During the difficult period ahead, the prospect of legal independence and international acceptance at the end of the day will be the most powerful incentive to all concerned to observe the agreements reached at the constitutional conference, to abide by the Governor's decisions and to accept the results of the elections when they are held. This Bill will be the prize.
In this debate we should look forward, not back. Rhodesia has today returned to legality. Independence will follow within a relatively short time. By passing the Bill, the House will be expressing the British people's desire for reconciliation with—and within—Rhodesia and will be fulfilling its obligation to both parties to the conference who have negotiated with us in good faith an agreed constitution in respect of that independence. Many hon. Members on both sides have shared that aim. Whatever the outcome of the elections which will be held in Rhodesia, I am confident that there will be a general desire in the House and in the country to work with the Government of the new independent Zimbabwe.
I hope, therefore, that this Bill will receive the support of all sides of the House.
This is a Bill which, to quote from the opening sentence of the Bill, is designed to
Make provision for, and in connection with, the attainment by Zimbabwe of fully responsible status as a Republic".
Since 1947, when independence was granted to the Indian sub-continent and Britain voluntarily surrendered that jewel in the crown, numerous Bills conferring independence upon subject terrorities have been presented and discussed in the House of Commons, but none has been preceded by such difficult, dangerous and protracted events as have occurred in the past 14 years in Zimbabwe-Rhodesia.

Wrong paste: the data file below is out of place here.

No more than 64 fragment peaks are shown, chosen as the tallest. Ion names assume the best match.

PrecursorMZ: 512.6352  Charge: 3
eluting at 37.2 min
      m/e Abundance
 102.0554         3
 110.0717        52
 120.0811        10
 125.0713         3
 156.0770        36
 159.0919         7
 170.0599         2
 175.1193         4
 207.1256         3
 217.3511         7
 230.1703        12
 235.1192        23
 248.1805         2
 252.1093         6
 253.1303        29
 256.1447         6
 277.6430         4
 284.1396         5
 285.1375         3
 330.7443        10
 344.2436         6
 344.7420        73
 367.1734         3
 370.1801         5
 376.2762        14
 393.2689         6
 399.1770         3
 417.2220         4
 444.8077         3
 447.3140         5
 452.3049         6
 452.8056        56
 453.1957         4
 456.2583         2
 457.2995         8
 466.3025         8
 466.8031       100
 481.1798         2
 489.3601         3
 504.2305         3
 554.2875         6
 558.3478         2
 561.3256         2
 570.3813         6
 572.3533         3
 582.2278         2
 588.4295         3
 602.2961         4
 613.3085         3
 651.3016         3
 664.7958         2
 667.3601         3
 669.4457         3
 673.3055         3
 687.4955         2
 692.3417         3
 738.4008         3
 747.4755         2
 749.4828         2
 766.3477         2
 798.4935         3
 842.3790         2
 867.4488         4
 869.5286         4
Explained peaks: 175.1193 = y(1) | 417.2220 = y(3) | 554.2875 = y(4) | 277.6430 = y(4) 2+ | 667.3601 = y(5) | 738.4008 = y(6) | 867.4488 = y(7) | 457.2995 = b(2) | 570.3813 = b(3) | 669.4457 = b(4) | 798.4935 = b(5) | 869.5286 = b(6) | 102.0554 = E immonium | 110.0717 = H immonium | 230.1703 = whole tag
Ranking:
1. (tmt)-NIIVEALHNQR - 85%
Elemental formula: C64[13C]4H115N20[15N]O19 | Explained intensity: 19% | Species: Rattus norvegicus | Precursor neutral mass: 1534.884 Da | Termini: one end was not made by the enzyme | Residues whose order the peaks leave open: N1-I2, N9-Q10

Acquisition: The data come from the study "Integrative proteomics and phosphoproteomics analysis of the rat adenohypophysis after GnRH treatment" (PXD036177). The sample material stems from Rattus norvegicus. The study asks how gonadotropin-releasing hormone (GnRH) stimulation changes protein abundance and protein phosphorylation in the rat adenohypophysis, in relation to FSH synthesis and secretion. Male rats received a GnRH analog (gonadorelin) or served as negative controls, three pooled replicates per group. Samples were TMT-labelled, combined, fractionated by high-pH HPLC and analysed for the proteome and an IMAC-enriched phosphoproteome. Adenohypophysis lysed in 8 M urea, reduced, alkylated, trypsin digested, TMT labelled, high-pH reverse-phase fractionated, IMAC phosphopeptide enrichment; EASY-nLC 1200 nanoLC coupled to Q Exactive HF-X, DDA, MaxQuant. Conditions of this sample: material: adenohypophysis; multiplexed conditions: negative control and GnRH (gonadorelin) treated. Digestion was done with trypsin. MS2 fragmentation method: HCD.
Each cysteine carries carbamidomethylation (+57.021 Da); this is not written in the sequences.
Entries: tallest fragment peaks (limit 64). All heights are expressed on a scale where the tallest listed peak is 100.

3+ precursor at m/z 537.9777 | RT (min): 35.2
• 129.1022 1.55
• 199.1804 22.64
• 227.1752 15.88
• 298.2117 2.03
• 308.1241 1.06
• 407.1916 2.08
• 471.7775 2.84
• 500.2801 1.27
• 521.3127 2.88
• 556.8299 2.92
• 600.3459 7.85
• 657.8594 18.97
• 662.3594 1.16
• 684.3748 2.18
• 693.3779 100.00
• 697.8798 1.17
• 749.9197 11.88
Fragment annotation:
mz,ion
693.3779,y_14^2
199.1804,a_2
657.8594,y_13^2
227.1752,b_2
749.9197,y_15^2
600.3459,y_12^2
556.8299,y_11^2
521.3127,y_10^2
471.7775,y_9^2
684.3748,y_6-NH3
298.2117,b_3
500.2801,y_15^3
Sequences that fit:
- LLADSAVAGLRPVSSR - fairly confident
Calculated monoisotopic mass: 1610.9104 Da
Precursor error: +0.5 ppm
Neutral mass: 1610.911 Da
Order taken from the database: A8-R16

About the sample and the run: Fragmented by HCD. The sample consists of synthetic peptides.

The special history of Rhodesia is manifest in two major particulars of the Bill. The Bill contains no settled or predetermined date for the actual granting of independence. This reflects the simple fact that between the enactment of this measure and the granting of independence there still lies a period of unknown difficulty and hazard of uncertain length. I shall have something further to say at a later stage in our proceedings about that as it affects parliamentary procedures that apply before the making of an Order in Council to appoint an independence day.
Secondly, the Bill contains a series of provisions which have no precedent in other previous independence measures. I refer to the termination of sanctions in clause 1, the amnesty provisions in clause 3, and the regulation of claims against Rhodesia's assets frozen by the United Kingdom Government, which appears in clause 4. All these provisions reflect the troubled history of Rhodesia from 1965 to 1979, the period of UDI and of rebellion against the United Kingdom which the Salisbury Parliament formally resolved to end only last night.